(11-30-10) Pam Korza and Barbara Schaffer Bacon have collaborated once again to produce a resource for funders, artists and arts groups concerned about how the arts intersect and influence social change. The report entitled Trend or Tipping Point: Arts and Social Change Grantmaking is published by Animating Democracy, a program of Americans for the Arts, for which Barbara and Pam have labored for the past decade. The funders who sponsored the work have long been active in leading Grantmakers in the Arts social justice group. As an old “community arts developer” who used to run programs in rural areas, schools, juvenile correction facilities and hospitals, this work is pretty near and dear to my heart.
One of the goals of this initiative was “to synthesize a typology and a vocabulary that helps describe and distinguish the full spectrum of creative strategies, different streams of practice, and intended civic and social outcomes as well as advance unifying language for the field.” Pam and Barbara surveyed funders for whom “arts for change” encompassed civic engagement, community organizing, social change, social justice, participatory democracy, community building and community development. The report defines each of these terms but ultimately embraces all of them as activities in which a creative process can and has been used to exact change.
One of the most interesting aspects of the report is the section that deals with the barriers preventing support of arts for change work. Of those surveyed, barriers sited were lack of funding (44.4%), unclear definitions or context for this work (35.6%), lack of mission fit (28.9%) and lack of understanding of the role of arts and culture as a strategy for social change (22.2%). Many public agencies support this work and the economic downturn has had an enormous effect on programs throughout the social justice and human resource system. Artists working in vulnerable communities from disadvantaged youth to incarcerated populations will find less support for their programs from public agencies.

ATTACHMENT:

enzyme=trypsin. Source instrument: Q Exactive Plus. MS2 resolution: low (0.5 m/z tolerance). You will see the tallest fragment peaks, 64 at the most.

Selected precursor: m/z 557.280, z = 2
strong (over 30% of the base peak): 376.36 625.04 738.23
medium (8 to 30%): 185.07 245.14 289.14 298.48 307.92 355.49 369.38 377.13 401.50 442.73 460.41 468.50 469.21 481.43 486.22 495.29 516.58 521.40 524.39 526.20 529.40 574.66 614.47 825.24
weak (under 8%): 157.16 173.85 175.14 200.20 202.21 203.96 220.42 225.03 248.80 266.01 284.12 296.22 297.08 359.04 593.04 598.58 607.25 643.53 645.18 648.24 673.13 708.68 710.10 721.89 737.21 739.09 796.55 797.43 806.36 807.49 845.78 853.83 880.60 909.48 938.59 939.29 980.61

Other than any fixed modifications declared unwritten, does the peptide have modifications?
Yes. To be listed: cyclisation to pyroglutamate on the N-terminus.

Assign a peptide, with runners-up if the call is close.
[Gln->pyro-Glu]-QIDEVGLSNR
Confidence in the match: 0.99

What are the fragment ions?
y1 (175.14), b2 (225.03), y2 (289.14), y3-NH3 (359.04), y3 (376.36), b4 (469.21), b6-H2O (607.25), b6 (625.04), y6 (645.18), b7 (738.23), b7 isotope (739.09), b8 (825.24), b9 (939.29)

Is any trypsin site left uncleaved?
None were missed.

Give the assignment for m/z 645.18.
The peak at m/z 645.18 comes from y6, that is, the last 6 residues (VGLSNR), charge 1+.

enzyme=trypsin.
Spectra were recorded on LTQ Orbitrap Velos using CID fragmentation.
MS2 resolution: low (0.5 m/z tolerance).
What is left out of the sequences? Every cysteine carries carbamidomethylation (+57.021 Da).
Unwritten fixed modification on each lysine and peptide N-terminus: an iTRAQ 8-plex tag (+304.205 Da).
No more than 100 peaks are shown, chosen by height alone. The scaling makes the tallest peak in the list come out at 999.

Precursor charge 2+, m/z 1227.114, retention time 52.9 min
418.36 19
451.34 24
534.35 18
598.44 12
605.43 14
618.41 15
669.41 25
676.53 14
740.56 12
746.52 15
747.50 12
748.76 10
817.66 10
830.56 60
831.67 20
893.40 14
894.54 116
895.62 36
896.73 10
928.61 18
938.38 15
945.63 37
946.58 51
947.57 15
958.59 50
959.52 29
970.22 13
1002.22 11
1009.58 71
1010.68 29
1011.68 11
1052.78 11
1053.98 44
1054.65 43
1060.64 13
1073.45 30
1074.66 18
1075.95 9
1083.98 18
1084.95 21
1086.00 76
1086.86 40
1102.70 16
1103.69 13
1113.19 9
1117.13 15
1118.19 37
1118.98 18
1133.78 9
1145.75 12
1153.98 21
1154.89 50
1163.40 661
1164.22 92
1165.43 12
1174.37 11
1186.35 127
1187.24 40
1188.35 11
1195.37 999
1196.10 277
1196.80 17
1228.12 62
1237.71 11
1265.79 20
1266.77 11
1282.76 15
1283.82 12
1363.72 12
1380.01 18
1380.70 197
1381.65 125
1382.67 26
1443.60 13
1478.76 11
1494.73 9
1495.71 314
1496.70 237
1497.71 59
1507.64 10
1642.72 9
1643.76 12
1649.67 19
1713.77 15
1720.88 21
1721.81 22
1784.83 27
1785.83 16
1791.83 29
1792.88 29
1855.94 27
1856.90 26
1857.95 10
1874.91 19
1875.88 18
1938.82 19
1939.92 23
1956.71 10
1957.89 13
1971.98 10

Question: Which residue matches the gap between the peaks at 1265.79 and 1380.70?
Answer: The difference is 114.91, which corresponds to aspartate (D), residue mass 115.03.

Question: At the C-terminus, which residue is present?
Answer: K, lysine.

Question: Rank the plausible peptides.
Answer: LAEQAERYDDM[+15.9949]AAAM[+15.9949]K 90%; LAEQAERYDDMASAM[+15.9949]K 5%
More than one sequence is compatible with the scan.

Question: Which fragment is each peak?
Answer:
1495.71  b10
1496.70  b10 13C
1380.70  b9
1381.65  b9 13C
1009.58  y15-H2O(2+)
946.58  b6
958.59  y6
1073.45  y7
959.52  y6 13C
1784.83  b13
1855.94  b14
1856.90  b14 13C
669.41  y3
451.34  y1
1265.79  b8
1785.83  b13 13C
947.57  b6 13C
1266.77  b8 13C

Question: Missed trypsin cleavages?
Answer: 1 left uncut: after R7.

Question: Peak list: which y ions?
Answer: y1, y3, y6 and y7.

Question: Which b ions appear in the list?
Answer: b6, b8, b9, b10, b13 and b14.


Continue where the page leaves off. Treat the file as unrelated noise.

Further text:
The good news in these statistics is there are barriers that we can fix. Unclear definitions can be made clear through a greater effort from artists, intermediaries and funders. We can be more articulate about how the arts are a tool for greater communication, respect for others and ourselves and a champion of democracy and human understanding. I believe all artists are about social change; some of them are more obvious than others. Some have an extraordinary gift that allows them to reach segments of our society that go way beyond ticket buyers and museumgoers. If their work is better supported, the general understanding of the value of artists and the arts in our society will increase, raising all ships (as we like to say here in Seattle.) I encourage you to read the report. And I challenge us all to develop language that speaks to the non-arts world about how and why artists and their art can change our communities and our lives.